Episode 62: The Mystery of Esther Brandeau (Transcript)

Episode 62: The Mystery of Esther Brandeau

[Theme music]

Nahanni Rous: Hi, it’s Nahanni Rous. Welcome back to Can We Talk?, the podcast of the Jewish Women’s Archive, where gender, history, and Jewish culture meet. In this episode, we bring you another story from JWA’s updated Shalvi/Hyman Encyclopedia of Jewish Women.

Heather Hermant: This historical figure who I call Esther Brandeau-Jacques LaFargue, we find out about through an interrogation record in the French colonial archives.

Man speaking in French followed by English: September 15th, 1738, here before us, Marine Commissariat, in charge of the Navy Police at Quebec City appeared Esther Brandeau, aged about twenty years old, and who boarded at La Rochelle as a passenger in boys' clothes under the name Jacques La Fargue.

Nahanni: Esther Brandeau was born around 1718 in Saint Esprit, a Jewish community on the outskirts of Bayonne, France. Her people were descendants of exiles from the Portuguese and Spanish inquisitions. Brandeau is the first known Jew to have set foot on Canadian soil, but she didn’t stay long. Historian and performing artist Heather Herman tells the story, based on sparse but intriguing historical records. You’ll hear Heather refer to Esther Brandeau-Jacques LeFarge as she, they, and “this historical figure”.

[Theme music fades]

Heather: This story starts in the 1730s, 1733 to be precise and this historical figure, who I call Esther Brandeau- Jacques LaFarge… This figure is being sent to family in Amsterdam, on a Dutch ship, but this Dutch boat runs aground. She's rescued and then ensues a five-year journey. She doesn't go back to her family. She stays for time in Biarritz, which is a coastal town nearby, for a little while, and then sets off, as a young man.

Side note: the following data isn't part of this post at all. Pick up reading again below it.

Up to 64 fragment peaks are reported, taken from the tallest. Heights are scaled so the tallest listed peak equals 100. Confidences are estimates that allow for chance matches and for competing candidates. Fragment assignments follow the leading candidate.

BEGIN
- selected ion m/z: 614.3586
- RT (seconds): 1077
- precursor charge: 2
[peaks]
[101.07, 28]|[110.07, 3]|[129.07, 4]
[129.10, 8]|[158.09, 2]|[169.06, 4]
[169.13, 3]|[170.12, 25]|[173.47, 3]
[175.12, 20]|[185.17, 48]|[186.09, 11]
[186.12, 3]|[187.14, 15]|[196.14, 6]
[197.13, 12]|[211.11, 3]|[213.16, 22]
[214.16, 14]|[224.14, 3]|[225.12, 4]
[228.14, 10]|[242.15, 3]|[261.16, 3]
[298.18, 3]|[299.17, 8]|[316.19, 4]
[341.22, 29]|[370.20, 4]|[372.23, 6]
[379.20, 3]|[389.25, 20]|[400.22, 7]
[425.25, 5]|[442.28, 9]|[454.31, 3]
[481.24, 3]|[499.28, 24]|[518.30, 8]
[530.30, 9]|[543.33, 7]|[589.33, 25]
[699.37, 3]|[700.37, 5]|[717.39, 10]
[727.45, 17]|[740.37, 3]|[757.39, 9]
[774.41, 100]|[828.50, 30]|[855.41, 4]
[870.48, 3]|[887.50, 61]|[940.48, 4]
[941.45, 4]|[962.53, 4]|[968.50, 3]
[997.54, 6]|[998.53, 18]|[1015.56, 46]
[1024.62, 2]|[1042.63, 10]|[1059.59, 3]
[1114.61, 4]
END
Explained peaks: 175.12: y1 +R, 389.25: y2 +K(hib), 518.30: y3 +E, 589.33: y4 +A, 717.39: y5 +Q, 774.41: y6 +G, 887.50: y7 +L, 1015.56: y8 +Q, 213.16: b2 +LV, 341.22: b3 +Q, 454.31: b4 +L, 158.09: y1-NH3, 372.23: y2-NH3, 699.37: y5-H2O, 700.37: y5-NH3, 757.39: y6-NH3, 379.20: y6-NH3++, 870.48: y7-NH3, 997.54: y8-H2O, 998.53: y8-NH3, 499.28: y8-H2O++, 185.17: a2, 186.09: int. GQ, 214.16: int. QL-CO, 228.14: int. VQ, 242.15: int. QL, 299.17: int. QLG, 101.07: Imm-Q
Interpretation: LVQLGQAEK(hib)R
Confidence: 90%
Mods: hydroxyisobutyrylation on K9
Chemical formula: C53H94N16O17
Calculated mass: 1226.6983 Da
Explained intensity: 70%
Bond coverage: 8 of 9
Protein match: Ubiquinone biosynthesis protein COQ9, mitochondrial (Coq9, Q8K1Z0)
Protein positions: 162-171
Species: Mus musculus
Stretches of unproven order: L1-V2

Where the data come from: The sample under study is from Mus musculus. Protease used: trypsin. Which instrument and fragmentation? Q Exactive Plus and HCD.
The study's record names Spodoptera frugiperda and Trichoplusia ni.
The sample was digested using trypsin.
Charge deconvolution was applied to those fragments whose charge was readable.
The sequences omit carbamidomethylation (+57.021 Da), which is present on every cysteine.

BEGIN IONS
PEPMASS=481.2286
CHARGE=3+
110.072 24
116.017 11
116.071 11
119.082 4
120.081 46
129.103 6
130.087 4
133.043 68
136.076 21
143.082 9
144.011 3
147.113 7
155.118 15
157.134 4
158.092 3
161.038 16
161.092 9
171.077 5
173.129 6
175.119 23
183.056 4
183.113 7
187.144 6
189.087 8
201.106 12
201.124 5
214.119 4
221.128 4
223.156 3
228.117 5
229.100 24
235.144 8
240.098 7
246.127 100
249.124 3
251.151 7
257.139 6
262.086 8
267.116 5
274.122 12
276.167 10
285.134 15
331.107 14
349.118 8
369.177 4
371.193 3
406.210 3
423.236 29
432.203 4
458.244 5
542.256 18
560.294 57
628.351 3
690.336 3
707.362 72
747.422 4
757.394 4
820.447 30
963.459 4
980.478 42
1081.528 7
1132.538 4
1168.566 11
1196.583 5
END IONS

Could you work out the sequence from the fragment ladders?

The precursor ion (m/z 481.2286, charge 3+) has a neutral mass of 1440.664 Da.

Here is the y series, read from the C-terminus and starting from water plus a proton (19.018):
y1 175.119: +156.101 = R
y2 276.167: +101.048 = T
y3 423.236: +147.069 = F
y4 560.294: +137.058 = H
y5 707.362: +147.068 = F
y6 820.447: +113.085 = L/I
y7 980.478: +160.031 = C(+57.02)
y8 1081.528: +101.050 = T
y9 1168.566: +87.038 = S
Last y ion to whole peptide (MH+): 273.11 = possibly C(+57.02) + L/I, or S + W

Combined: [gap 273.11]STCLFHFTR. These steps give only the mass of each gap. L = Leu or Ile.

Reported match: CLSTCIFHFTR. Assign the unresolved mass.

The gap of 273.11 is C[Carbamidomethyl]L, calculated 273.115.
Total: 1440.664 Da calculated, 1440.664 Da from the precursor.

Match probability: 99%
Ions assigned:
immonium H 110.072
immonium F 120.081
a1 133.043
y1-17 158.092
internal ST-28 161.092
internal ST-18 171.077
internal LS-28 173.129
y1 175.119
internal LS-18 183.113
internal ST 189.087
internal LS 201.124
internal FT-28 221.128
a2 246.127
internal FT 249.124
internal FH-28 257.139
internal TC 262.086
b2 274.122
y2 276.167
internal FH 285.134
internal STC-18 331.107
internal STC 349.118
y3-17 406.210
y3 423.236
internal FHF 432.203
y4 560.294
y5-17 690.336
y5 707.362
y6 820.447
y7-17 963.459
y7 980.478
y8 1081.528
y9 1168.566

Heather: And travels all along coastal, uh, France, working on boats between Bordeaux and Nantes, for example, deserting at Nantes, continues on to Rennes in Brittany, where they work for a tailor, then for a time in Saint Malo where they worked for a baker, and then they work for a time in a religious order and they work for a retired soldier. And then ultimately at some point they're arrested and suspected as a thief, but then released 24 hours later. And then eventually, they board a ship at La Rochelle, a typical starting point for transatlantic voyages to what the French empire called New France. Um, what we today call Quebec. Quebec city in particular, which is Wendat territory. 


Heather: There is only one, um, account written by a woman about this story from that time period, written by a nun in a letter to a friend... 

[Quill-scratching sound]

Heather: ...in which she sort of says, this happened in Canada, this person arrived who turned out to be a Jewish, uh, young, Jewish, um, girl. 

Woman speaking in French followed by English: Il est venu cette année en Canada une fille juive déguisée en matelot, on le soupçonnait... There came this year to Canada a Jewish girl disguised as a sailor. She was suspected of being a woman on the ship, but she did not admit to it. Monsieur the intendant interrogated her, she told him the truth and that she had fled from her parents, because she was less loved by them than one of her sisters. It has been five years that she has been traveling all over the place dressed like this.


Heather: Somewhere along the line of this transatlantic journey, or upon arrival, we don't know for sure which, this young man named Jacques LaFargue is doubly outed as both Jewish and female. And then they're held there, held under house arrest essentially, in Quebec city, and interrogated. We know of two interrogations during which time many efforts were made to convert Esther Brandeau to Christianity. 

Man speaking in French followed by English: Depuis son arrivée à Québec, elle a eu une conduite assez retenue...15 September, 1739. Since her arrival at Quebec her conduct has been fairly restrained. She appears desirous of being converted to Catholicism.

Heather: And then there's just kind of like the intendant reporting, like the religious orders are making very zealous efforts to convert her. It seems promising. He also asks at one point, like if she, if she converts, what should I do if she doesn't convert? What should I do? And the vibe of those correspondences is kind of like, should we let her go? so there was something desirable about keeping her. And in the end she refuses or at least that's what the official claims in his reports to superiors.